Election message from ELCA Presiding Bishop The Rev. Elizabeth A. Eaton
CHICAGO (Nov. 11, 2016) – Addressing the Nov. 8 U.S. presidential election, ELCA Presiding Bishop reminds us: “No human candidate can guarantee our life or our future.”
CHICAGO (Nov. 14, 2016) – The Rev. Elizabeth A. Eaton, presiding bishop of the Evangelical Lutheran Church in America (ELCA), has issued the following statement on Standing Rock:
"When we come together for worship, we often begin with confession and forgiveness using these words: “We confess that we are captive to sin and cannot free ourselves.” Lutherans acknowledge that this is a broken world and, as part of it, even our best wisdom and efforts fall short. Very often we face issues of extraordinary complexity in which all sides make reasoned arguments for their reality. The current situation at Standing Rock in North Dakota is just such a case.
The route of the Dakota Access Pipeline (DAPL) runs through contested land, which the Standing Rock Sioux Tribe sees as their homeland and sacred places, including burial grounds. Proponents of the DAPL sees it as a combination of public and private property. The pipeline will run under Lake Oahe, the primary water source for the Standing Rock Sioux Tribe. What we see is the tension between two peoples trying to share one land. We can also see the tension between our dependence on fossil fuels and the commitment this church has made to care for creation.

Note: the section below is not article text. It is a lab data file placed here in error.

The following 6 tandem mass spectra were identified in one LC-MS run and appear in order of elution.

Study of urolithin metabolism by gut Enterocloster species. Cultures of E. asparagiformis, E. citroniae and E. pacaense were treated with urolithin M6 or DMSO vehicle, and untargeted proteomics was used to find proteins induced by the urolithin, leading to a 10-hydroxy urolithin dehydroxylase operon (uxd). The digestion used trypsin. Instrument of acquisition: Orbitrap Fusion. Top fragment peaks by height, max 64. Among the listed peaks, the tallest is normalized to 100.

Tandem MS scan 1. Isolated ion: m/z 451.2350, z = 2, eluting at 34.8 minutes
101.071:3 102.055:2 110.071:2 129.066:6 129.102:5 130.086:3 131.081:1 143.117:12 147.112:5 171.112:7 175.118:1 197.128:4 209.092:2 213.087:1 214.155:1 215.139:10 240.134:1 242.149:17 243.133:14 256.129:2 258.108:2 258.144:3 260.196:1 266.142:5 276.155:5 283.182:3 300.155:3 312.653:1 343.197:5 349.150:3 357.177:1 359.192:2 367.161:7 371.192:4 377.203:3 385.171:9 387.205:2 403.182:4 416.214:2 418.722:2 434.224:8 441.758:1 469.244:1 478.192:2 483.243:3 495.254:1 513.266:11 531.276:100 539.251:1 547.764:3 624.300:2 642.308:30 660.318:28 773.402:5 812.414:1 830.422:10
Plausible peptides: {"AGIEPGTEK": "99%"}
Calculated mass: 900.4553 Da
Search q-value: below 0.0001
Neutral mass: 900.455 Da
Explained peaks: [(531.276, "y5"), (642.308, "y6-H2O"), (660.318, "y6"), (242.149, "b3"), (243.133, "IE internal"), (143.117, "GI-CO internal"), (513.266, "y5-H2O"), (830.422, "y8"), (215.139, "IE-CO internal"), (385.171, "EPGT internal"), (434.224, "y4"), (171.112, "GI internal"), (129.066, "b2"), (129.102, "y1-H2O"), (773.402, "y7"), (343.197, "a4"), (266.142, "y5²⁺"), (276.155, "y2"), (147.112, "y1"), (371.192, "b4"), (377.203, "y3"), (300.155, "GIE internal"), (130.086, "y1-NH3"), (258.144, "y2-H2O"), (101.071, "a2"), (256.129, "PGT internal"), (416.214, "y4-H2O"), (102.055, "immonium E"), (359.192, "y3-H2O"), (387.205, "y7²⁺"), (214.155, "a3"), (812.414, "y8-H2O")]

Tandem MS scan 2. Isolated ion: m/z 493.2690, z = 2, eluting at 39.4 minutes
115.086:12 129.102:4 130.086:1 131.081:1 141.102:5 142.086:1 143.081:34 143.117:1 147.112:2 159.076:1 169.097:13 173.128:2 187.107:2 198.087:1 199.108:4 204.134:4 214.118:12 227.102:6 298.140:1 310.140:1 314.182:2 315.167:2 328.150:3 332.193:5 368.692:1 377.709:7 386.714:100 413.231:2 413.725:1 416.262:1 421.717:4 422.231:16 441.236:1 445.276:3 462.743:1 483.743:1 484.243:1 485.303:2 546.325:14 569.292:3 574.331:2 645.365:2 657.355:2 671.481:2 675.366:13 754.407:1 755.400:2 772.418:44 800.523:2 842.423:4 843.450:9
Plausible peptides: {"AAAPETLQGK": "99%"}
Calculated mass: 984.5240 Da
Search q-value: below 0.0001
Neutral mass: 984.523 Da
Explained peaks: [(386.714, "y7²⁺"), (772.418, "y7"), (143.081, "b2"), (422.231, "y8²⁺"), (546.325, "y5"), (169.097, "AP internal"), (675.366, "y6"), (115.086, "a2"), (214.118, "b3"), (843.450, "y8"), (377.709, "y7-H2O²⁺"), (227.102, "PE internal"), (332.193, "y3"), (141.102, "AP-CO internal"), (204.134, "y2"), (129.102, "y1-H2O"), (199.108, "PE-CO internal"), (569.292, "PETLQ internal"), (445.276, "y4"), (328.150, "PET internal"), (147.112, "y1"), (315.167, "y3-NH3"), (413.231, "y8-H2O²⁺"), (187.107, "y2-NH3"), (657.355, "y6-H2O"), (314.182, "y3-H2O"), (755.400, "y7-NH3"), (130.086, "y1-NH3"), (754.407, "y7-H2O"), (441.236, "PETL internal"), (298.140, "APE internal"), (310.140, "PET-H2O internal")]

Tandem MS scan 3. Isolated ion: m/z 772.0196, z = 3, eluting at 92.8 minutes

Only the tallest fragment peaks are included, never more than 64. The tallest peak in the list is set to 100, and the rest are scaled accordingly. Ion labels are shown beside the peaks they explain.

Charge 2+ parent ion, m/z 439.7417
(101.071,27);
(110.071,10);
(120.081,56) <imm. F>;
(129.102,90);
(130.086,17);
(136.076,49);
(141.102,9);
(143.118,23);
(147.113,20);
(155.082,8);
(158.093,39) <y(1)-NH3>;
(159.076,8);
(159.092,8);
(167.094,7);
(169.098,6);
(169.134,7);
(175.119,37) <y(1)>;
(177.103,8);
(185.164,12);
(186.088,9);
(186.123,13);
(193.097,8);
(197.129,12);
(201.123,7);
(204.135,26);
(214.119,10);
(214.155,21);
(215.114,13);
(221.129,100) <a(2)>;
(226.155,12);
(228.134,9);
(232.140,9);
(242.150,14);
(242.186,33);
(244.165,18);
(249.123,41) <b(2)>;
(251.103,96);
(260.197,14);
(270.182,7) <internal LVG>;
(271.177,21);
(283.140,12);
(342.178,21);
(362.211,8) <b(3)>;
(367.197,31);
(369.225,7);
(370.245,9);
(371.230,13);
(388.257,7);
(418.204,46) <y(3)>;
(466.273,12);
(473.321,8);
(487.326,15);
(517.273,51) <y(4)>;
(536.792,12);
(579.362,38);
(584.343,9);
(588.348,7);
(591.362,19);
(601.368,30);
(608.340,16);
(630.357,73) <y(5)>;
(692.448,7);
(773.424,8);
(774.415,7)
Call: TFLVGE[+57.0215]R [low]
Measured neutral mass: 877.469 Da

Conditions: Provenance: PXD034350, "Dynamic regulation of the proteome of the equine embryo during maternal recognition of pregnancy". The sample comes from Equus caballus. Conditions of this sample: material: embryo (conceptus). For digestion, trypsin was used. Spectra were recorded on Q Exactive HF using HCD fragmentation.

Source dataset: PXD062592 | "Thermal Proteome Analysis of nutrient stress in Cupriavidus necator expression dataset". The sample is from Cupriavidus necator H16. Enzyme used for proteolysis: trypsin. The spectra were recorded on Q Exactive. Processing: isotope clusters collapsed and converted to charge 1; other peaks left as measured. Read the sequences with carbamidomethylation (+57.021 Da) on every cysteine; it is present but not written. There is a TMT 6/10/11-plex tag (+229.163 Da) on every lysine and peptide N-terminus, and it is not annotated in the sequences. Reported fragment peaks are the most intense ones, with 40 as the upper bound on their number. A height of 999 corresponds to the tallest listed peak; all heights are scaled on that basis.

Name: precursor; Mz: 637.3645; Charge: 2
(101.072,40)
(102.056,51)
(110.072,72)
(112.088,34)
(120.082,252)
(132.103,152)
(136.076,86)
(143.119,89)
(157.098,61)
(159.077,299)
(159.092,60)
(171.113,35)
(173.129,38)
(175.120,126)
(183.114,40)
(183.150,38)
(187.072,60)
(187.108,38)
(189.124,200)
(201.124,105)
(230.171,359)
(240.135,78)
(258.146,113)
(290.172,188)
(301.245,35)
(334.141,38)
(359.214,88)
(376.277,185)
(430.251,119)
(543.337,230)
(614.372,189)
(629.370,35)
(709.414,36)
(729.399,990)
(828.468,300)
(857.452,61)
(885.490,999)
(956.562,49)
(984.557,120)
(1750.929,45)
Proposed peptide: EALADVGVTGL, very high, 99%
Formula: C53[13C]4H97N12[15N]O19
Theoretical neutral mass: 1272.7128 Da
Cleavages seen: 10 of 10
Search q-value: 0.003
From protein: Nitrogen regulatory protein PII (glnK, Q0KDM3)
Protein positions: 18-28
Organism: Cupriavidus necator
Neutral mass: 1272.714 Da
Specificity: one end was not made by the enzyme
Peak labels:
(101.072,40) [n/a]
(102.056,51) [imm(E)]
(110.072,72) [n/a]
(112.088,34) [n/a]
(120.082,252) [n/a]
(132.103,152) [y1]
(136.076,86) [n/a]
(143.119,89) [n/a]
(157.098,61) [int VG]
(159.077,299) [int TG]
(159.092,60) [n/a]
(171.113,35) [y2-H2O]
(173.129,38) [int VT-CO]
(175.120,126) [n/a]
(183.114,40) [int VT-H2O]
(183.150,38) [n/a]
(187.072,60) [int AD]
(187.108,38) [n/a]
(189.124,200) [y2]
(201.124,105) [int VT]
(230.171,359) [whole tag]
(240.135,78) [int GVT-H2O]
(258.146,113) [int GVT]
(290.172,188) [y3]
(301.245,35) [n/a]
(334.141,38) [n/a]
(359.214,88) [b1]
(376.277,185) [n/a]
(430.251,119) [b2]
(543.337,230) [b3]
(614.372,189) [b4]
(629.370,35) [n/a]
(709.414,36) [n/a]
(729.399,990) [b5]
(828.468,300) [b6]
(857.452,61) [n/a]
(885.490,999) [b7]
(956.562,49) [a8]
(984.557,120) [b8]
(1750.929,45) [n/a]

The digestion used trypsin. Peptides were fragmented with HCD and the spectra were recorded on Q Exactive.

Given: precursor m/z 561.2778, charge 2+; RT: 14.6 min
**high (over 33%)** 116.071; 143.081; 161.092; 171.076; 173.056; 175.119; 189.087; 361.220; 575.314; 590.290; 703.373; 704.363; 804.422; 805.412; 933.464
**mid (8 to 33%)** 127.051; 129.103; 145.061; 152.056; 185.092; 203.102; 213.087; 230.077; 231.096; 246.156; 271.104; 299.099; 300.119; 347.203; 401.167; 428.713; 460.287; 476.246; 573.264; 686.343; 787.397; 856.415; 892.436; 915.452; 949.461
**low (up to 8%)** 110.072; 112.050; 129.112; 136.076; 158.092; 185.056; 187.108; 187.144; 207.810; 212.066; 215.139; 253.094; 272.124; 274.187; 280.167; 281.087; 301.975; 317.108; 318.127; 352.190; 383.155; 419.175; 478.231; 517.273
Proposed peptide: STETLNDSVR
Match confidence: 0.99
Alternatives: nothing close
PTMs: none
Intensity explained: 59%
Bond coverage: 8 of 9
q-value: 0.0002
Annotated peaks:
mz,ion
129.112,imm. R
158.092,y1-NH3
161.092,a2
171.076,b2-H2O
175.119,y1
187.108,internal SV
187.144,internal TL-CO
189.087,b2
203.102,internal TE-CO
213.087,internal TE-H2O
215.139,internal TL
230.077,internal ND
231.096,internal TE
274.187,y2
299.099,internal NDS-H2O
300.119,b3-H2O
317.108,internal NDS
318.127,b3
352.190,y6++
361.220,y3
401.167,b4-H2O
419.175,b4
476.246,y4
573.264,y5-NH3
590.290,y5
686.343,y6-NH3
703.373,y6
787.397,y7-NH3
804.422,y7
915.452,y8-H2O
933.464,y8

This past August, the 2016 ELCA Churchwide Assembly passed a resolution repudiating the doctrine of discovery. In it we pledged “to practice accompaniment with Native peoples.” The doctrine declared that indigenous land was “unoccupied” as long as Christians were not present. Land deemed “unoccupied” was, therefore, “discovered,” as if it had been previously unknown to humankind. This doctrine was used as justification for European monarchies, and later the U.S. government, to take land from Native people. Many of us in this church who are immigrants have benefitted from the injustices done to the original inhabitants of this land where we now live and worship. Our church also includes American Indian and Alaskan Native people, who have been on the receiving end of the injustices done. When we repudiated the doctrine of discovery, we Lutherans pledged to do better together in the future than we have in the past.